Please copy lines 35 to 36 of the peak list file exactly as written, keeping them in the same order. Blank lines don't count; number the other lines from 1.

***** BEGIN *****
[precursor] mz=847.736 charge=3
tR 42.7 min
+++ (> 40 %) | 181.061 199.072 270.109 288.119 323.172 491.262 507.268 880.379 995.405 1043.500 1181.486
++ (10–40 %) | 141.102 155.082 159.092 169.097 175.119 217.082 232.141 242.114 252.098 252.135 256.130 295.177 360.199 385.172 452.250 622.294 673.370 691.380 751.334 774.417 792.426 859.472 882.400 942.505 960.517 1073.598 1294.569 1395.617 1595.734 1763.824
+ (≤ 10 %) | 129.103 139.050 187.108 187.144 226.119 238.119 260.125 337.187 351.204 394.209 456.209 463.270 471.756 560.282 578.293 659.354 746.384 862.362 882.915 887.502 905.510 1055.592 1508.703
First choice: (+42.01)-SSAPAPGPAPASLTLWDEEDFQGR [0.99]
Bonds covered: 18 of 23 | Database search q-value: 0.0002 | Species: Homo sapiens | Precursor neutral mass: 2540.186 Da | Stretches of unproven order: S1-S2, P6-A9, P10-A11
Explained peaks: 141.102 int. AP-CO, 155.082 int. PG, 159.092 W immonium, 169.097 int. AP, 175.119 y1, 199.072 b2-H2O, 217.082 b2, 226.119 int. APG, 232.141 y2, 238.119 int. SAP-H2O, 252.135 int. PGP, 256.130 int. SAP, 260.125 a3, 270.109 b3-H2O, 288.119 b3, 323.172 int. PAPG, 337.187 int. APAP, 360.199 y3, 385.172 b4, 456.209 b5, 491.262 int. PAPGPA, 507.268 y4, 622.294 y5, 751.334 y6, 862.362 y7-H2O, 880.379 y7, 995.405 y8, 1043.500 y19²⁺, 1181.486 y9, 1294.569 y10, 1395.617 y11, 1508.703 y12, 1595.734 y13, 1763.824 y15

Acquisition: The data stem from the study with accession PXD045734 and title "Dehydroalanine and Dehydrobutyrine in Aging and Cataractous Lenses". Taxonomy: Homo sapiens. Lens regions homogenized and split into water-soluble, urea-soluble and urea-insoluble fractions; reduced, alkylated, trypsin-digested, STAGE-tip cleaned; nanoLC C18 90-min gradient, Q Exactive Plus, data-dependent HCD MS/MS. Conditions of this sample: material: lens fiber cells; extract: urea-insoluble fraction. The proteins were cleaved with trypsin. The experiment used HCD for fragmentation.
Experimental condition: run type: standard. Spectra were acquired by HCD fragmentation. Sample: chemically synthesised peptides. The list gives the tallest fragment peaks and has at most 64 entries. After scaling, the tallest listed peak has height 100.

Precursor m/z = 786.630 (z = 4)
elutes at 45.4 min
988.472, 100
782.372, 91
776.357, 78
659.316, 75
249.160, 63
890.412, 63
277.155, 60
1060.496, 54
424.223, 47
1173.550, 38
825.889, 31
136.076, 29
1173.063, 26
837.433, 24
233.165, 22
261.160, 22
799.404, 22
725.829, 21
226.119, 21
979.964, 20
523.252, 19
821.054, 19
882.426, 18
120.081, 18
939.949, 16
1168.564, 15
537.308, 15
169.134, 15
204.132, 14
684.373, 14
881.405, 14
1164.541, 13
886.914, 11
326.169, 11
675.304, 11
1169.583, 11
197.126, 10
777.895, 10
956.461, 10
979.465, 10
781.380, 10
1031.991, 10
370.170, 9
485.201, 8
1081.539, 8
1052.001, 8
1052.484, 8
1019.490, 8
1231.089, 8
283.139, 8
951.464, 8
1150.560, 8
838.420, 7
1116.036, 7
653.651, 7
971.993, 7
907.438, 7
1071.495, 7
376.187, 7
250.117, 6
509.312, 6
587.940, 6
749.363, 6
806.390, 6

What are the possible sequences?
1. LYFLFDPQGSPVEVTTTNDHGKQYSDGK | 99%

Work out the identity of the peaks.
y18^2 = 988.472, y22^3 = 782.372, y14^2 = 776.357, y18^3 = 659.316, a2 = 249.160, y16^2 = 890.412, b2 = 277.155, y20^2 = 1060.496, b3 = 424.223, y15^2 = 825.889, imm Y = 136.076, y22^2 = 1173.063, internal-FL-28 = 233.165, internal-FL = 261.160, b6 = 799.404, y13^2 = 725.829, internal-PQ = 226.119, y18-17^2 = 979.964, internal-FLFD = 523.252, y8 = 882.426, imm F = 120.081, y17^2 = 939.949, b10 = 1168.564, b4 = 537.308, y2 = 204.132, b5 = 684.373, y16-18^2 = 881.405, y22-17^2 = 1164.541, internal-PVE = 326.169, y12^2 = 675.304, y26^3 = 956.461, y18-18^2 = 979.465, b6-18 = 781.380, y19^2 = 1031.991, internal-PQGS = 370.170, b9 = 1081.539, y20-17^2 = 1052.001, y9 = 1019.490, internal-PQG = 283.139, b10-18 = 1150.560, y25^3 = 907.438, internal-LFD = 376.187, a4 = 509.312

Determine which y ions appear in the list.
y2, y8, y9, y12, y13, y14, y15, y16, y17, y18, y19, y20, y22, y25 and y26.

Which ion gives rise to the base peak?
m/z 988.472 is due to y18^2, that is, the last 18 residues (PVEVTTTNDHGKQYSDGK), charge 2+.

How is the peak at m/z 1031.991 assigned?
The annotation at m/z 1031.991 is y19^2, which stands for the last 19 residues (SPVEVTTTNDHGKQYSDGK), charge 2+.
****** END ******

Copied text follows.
882.426, 18
120.081, 18